- Survivors of mass shootings can relive trauma after Connecticut shootings
- Some Columbine survivors now have children in school
- It "sparks all my fears," one Columbine survivor says
- One who was shot six times instantly began to relive his horror
When she heard about Friday's mass killing at a Connecticut elementary school, Kacey Johnson felt her own trauma reawaken.
She is 1,800 miles away, and doesn't know anyone who was involved. But she knows something that very few other people do: what it's like when gunshots turn a school day into horror.
"It just sparks all my fears," says Johnson, a survivor of the 1999 massacre at Columbine High School in Littleton, Colorado.
Like many others who were a part of that tragedy, Johnson is now a parent herself -- and has a child in school.
"It brings up all this doubt in me that my child would ever be safe at school," she says. "Having been the one in a million that this happens to, my reality is different from most of the world. I don't have the thinking that this would never happen at my child's school. I think complete the opposite."
She and her husband Patrick have three daughters, ages 4, 3, and 6 months. The eldest goes to school. "I've had to come to a place of healing where I felt OK with sending my daughter to school, without putting any of my fears from my experience on her," Johnson says.
But after the news broke of the shooting at Sandy Hook Elementary School that left 26 people dead, 20 of them children, Johnson kept her daughter home Friday. "Because of all the emotion that the shooting brought up for me," she says, "and the battle in my mind."
That battle is between the thoughts that tell her kids will be safe and those that tell her that this could happen again, making one of her kids a victim.
It's a battle Michelle Wheeler also knows well. She was a senior at Columbine when two students killed 13 people before taking their own lives.
"I've witnessed more things than I'll ever want to admit to in my life," she says. "I've tasted blood. I've smelled blood. I've seen friends die. And to know that it happened in an elementary school -- they're just babies there. You're speechless. You don't know what to say."
She and her husband Michael have a daughter in first grade, who was sick at home on Friday. Wheeler is a pre-school teacher in an elementary school. She says she learned to move forward after Columbine by finding a "new normal."
"I am not your normal. I am my own normal. The memories will never go away."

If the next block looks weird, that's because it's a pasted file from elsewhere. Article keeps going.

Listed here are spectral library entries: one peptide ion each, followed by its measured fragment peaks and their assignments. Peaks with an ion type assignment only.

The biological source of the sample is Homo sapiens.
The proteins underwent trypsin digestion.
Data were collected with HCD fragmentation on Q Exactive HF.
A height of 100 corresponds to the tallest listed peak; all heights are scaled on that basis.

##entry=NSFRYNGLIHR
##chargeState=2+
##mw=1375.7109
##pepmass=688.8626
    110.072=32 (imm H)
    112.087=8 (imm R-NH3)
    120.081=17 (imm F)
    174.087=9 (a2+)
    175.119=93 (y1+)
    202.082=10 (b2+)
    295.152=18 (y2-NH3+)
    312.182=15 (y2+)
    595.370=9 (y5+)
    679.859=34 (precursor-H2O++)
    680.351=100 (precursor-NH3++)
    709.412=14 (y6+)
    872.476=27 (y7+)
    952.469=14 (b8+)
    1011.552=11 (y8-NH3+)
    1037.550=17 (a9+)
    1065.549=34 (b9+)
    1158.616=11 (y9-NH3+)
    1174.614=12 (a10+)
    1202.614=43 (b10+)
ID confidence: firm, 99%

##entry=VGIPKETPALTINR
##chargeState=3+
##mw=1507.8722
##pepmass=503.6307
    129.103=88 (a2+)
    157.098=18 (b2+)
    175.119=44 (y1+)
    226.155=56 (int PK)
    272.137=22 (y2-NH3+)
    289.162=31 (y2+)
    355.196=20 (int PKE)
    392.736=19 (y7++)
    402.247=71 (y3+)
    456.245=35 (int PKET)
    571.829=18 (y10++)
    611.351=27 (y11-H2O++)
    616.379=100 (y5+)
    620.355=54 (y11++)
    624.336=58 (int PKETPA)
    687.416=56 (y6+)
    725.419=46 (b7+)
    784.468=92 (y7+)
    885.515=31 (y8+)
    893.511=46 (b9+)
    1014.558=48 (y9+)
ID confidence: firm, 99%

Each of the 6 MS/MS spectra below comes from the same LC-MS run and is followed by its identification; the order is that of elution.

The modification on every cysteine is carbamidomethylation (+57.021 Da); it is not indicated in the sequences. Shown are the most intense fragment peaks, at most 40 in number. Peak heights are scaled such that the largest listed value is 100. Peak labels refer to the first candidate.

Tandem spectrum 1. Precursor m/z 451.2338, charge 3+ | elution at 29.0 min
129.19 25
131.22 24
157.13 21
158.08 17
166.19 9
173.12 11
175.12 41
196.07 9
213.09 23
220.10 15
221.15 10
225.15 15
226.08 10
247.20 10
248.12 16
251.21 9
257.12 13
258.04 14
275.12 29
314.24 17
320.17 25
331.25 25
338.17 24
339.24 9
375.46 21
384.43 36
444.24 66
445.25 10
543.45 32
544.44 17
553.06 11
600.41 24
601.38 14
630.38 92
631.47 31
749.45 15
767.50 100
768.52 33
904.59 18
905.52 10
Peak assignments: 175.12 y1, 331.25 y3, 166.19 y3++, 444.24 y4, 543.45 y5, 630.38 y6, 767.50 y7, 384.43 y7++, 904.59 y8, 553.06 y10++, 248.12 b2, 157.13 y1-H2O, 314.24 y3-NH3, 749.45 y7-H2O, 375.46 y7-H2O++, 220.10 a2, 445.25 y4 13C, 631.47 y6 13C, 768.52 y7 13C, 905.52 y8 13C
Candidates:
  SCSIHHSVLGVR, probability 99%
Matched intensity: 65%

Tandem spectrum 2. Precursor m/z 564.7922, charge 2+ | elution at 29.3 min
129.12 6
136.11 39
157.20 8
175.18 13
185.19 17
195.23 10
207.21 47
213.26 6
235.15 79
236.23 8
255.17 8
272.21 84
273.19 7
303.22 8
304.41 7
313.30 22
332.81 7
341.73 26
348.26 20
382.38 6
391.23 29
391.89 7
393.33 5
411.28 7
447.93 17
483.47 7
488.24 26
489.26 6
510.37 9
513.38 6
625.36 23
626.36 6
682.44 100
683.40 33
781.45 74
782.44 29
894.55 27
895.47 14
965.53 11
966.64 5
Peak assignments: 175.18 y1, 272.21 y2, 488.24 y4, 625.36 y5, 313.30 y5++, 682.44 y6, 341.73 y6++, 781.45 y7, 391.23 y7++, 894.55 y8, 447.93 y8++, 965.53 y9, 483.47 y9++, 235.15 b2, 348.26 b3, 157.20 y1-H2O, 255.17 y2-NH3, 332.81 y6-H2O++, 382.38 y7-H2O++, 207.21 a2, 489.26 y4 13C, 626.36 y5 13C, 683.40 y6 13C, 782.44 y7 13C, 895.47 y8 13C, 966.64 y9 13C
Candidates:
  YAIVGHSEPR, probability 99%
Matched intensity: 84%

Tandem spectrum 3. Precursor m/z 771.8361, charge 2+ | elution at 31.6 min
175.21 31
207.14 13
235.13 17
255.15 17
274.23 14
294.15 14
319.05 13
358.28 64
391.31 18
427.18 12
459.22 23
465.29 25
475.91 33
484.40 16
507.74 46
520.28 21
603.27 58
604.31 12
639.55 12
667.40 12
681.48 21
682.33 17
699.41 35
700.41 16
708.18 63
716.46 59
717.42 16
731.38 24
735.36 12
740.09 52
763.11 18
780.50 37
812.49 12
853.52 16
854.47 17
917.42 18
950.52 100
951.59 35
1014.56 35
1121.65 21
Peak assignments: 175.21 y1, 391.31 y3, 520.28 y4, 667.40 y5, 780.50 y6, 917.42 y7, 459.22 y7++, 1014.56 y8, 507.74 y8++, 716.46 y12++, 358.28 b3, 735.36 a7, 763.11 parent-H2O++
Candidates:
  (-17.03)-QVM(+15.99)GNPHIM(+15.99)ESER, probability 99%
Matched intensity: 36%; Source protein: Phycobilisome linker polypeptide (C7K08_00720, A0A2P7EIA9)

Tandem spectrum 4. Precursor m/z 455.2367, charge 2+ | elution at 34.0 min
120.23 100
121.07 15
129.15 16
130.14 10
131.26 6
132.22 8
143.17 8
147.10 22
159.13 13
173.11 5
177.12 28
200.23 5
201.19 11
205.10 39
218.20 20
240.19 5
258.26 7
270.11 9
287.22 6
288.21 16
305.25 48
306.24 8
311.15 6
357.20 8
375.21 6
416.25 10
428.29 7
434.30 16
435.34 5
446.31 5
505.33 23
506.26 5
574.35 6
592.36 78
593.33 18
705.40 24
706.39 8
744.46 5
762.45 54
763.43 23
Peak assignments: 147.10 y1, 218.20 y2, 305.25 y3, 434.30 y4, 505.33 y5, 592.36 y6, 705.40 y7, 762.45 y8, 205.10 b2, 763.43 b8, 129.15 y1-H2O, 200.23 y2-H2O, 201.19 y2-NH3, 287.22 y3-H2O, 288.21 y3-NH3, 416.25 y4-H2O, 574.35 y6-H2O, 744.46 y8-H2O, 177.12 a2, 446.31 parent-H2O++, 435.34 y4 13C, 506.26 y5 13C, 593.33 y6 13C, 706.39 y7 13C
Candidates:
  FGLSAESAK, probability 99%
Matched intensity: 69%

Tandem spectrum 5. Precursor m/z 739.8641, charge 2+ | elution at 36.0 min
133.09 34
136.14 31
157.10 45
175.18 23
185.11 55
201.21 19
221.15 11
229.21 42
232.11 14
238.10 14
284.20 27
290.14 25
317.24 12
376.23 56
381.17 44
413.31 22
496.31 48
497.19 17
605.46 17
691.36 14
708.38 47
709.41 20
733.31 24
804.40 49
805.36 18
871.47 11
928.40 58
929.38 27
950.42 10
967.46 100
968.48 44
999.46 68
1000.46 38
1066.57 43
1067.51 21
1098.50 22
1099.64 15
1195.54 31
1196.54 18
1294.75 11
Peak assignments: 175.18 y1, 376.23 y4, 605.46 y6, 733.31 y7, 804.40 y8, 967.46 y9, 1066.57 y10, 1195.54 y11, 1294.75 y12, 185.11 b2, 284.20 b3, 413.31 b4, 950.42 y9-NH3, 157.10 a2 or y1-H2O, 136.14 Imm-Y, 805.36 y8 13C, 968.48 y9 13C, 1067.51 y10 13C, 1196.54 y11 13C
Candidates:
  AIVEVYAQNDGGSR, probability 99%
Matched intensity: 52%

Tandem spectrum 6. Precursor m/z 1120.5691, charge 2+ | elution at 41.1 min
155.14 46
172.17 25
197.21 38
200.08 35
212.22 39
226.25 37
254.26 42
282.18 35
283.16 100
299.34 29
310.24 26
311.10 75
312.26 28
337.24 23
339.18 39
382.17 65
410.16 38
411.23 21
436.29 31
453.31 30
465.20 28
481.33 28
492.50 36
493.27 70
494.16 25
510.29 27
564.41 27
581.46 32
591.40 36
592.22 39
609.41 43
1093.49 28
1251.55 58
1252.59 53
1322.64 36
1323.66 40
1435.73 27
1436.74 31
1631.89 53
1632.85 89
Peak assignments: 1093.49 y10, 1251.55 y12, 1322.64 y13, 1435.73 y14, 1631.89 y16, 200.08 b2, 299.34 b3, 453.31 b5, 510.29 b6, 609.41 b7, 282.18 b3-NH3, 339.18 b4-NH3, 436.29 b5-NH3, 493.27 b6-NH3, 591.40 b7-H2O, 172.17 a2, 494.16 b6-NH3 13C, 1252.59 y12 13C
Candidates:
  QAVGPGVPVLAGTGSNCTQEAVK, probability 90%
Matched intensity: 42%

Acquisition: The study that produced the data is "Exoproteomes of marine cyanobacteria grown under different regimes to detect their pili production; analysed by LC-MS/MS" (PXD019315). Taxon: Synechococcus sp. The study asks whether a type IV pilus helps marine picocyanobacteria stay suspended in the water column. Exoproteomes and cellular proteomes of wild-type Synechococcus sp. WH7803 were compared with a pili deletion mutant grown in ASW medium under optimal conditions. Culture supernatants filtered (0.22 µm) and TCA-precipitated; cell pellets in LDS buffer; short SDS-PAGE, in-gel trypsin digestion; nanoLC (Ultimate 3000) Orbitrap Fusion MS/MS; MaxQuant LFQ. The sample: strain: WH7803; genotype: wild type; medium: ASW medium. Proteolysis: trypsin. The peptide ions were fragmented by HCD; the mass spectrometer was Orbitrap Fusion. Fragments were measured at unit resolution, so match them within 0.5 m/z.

Wheeler heard about the Connecticut shootings on Facebook, and is avoiding TV coverage. "I've looked at the news online, because as a survivor there's a control thing that I need," she says. "When Columbine happened, I didn't have control over my body. Your body shuts down. You go into fight or flight and it's really hard to turn your body back on. I need control in my life. I can control not turning on the TV, so I can control some of my emotions."
Sean Graves works every day to move past the horror of Columbine.
He lives with nerve pain. Graves was shot six times that day and spent more than a year in a wheelchair. Just last year he had surgery to try to correct some damage from a bullet that shattered his vertebrae and ricocheted out his hip.
"I go day to day without thinking about it. At least I try not to," he says. "But when something like this happens that's the first thing you do -- you begin to relive it... It'll take an emotional toll. That's for sure."
For survivors of Columbine and other tragedies, there's a serious danger when new mass killings stir up memories, says clinical psychologist Paula Bloom.
These tragedies "can completely trigger some of the nightmares and flashbacks," damaging recovery and bringing back feelings of terror and powerlessness.
If people start to have trouble functioning or feel very anxious and fearful, they should consider resuming therapy, Bloom says.
Avoiding the news coverage, or seeing just a little, is often a good idea in those cases, she says.
"People need to be cautious," Bloom says.
But depending where someone is in his or her recovery, there can be another response to a tragedy, Bloom says. Survivors may feel a sense of strength to help shattered families because of their ability to empathize.
"You can be inoculated, welled up with compassion and less of the fear because you know you can get through to the other end, because you've been there. People who have been through this have found a way to create meaning," she says. "People take their experience and transform their pain into power. It's psychological alchemy."
That's something Columbine survivors are working to achieve. Their thoughts and prayers are with the families in Connecticut.
"It's taken me years to get to the point where I'm at now," says Graves. "It's been a struggle, and it's been painful and emotional. But to see a bunch of families have to go through this -- they're just starting their journey now. I wouldn't wish this on my worst enemy."
Wheeler and some other survivors and their parents have created a group called The Rebels Project to reach out and help survivors of mass shootings and families of victims.
"We have parents who had to carry us through dark ages and try to get us to be normal citizens," she says. "These parents know how to speak to parents. They are working to do something for Connecticut."
The project was started this past summer, after a gunman opened fire at a movie theater in Aurora, Colorado, killing 12 people.
Some people in the Aurora community who were traumatized by that mass killing have already been calling a hotline in the city, says Mara Kailin, program director at the Aurora Mental Health Center.
"We've been hearing from from first responders and folks in the community that were directly impacted," she says. "They're wanting to help people in Connecticut -- and being reminded of what we went through a very short time ago."